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A widow’s cautionary tale of digital property and estate planning

As our lives become ever more entwined with online and digital activities, the distribution of digital assets is an increasingly relevant aspect of estate planning. In fact, we discussed the issue in one of our recent posts, “Does your estate plan account for digital property?”

To illustrate the potential problems a family might encounter, consider the predicament of a Canadian woman who struggled for months to obtain her deceased husband’s iPad password from Apple.

The 72-year-old widow said that she was able to get pensions, benefits and “all kinds of things from the federal and the other government,” but getting a password from Apple proved to be the most difficult.

Initially, the problem was that a card game app on the iPad, for which her husband knew the password, stopped working. With her family’s help, she tried to reload the app, but doing so required the password. Without it, she would have to re-purchase items on the iPad that she and her husband had already paid for.

The woman’s daughter called Apple to try to obtain the password, and someone from the company said the password was retrievable if the family could provide more information — specifically, the will, the death certificate and verbal confirmation from the mother.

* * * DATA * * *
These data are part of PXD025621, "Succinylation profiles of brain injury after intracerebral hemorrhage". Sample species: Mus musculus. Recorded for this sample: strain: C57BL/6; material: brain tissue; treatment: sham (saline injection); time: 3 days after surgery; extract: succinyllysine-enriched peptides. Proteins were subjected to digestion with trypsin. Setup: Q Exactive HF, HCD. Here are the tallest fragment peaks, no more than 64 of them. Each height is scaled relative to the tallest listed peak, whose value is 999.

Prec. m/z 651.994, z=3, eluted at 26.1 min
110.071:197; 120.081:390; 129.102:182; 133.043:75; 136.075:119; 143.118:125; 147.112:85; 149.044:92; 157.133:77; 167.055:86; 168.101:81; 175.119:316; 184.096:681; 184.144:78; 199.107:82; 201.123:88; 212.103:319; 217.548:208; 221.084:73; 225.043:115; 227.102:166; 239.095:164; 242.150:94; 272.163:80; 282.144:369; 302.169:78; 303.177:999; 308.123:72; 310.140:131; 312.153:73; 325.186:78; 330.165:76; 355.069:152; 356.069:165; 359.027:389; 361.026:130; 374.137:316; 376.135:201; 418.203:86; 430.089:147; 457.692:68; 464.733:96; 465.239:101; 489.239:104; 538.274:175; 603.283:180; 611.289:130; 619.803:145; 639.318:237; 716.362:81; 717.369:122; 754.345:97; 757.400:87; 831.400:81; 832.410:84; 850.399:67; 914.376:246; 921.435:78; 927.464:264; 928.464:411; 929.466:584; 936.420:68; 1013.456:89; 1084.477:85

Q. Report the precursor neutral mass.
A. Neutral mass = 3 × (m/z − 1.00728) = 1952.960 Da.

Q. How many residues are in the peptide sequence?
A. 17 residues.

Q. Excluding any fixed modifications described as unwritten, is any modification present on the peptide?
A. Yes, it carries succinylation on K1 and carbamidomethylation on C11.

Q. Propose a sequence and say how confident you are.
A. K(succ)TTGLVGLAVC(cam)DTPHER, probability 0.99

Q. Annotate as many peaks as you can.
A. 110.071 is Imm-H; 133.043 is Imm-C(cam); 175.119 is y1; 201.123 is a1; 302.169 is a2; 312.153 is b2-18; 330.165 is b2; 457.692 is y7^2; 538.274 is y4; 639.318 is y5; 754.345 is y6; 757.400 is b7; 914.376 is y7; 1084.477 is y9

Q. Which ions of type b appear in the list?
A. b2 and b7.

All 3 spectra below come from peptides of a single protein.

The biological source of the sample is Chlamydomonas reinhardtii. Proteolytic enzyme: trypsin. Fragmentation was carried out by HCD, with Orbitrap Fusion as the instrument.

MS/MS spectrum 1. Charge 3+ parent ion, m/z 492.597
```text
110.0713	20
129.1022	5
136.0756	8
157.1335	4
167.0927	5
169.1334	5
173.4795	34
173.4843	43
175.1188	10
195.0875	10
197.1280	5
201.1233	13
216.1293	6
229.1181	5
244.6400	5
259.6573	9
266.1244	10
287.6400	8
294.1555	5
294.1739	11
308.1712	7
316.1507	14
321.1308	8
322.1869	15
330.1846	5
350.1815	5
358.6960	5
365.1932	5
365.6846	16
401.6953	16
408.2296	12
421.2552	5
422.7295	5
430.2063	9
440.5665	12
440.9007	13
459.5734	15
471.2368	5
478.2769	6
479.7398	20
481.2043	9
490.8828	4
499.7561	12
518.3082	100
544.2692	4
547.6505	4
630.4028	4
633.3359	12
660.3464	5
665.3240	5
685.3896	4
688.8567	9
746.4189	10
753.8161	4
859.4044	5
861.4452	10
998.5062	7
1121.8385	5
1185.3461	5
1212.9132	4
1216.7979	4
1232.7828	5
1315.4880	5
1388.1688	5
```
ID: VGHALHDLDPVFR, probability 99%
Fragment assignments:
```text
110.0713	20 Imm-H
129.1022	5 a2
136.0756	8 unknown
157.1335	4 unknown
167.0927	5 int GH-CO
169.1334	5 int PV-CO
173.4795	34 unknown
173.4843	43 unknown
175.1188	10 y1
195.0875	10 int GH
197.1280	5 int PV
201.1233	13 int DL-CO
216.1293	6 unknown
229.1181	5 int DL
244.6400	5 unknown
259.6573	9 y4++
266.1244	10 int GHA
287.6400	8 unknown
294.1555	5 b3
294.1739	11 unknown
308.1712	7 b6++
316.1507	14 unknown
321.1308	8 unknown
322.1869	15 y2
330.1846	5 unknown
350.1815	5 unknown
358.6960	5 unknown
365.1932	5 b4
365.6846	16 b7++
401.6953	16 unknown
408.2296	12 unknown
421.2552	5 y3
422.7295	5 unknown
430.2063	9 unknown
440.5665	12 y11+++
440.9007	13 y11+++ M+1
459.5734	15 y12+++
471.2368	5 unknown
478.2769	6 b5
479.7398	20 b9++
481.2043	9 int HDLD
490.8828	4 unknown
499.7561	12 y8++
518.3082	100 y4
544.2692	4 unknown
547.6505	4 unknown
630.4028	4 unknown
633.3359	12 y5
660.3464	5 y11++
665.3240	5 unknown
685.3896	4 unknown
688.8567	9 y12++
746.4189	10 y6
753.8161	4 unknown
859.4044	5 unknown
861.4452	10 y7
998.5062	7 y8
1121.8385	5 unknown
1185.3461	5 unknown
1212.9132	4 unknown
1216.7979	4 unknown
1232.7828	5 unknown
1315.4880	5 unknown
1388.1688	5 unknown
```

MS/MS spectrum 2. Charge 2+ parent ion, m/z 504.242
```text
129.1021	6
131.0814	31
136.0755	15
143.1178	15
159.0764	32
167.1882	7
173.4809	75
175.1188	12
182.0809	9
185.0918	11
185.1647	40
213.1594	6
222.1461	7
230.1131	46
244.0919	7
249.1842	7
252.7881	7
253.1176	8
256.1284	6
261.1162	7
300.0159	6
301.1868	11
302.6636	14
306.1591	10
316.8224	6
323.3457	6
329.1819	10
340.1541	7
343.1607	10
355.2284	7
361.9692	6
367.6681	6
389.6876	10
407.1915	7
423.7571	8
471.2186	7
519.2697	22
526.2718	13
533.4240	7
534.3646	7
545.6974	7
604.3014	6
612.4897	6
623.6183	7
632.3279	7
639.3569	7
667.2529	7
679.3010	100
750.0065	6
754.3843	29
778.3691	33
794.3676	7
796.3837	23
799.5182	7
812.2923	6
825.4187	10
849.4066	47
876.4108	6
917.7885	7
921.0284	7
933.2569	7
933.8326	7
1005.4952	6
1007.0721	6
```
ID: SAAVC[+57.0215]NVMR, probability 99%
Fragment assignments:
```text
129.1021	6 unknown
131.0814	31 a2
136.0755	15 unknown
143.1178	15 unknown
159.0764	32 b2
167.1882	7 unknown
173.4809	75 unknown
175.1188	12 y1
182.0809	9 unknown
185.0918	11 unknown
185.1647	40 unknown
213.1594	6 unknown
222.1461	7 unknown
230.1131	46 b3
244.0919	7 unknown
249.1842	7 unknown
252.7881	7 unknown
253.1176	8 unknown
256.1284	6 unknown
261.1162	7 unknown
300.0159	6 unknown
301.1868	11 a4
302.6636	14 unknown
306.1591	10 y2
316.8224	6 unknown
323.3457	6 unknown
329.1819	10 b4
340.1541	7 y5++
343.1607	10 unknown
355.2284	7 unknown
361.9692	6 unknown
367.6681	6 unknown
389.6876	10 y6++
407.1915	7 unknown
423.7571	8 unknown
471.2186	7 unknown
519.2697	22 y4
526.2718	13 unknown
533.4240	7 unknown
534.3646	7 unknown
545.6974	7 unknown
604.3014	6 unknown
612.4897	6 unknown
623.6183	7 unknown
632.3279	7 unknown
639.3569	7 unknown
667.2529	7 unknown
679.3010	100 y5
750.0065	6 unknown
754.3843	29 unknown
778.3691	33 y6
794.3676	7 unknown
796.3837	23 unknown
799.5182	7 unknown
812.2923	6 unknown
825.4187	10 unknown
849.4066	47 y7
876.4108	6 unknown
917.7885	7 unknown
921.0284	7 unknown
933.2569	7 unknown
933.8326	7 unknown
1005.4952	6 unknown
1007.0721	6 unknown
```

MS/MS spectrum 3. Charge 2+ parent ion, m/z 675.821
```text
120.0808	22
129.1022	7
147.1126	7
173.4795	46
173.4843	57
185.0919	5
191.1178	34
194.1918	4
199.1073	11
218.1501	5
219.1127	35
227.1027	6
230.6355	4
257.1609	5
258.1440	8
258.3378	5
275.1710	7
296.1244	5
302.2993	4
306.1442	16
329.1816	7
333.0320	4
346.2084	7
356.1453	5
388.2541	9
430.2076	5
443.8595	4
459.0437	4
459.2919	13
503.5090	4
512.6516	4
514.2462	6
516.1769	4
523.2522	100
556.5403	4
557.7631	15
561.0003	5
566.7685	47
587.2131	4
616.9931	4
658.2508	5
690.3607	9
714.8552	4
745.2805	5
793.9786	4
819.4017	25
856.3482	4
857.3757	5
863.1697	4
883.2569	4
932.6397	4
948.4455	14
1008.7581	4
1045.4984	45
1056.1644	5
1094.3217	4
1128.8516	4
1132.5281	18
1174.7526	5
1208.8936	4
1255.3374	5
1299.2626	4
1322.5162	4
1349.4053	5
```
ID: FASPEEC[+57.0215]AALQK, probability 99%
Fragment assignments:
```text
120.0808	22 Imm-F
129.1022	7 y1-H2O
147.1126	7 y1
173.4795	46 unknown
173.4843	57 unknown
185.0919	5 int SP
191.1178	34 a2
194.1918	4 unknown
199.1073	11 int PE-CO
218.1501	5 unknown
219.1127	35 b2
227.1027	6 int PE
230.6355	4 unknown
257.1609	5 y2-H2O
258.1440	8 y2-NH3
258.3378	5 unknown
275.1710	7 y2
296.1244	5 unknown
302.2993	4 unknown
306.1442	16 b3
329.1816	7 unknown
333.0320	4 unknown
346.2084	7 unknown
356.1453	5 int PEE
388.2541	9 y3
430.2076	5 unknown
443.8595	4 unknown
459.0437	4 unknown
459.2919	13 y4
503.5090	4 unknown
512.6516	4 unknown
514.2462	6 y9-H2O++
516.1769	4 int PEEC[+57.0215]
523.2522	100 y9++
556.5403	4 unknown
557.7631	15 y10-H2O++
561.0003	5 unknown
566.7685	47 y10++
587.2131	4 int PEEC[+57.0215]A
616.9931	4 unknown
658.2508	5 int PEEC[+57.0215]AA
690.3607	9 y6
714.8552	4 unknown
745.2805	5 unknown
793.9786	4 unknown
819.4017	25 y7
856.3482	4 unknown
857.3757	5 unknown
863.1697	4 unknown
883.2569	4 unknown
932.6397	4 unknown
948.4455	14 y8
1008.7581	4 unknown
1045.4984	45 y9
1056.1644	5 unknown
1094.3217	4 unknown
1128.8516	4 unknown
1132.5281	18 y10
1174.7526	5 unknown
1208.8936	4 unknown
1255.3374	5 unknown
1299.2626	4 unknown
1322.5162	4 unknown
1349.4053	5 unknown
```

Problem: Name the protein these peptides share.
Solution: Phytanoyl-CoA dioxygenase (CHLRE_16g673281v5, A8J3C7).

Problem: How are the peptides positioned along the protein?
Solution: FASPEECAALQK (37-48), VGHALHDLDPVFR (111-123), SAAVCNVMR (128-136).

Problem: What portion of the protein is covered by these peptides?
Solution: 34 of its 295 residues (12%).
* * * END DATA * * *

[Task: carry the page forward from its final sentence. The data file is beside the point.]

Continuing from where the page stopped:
However, even after the daughter called back with the requested information, Apple would not provide the password. More phone calls ensued, and eventually the family was told to get a court order.

Baffled and frustrated, the daughter wrote a letter to the head of Apple and later contacted investigative journalists at CBC. After all of this effort from the grieving family, Apple finally apologized and began working to resolve the problem.

While this story revolves around access to an iPad game, far more valuable assets may be at stake if no plan is in place to preserve and distribute a digital legacy.

With that in mind, Canadians are encouraged to act now to create an inventory of digital assets and clarify how those assets should be distributed to heirs.

For more on estate planning, wills and trusts, please see Hagel Lawfirm‘s estate planning overview.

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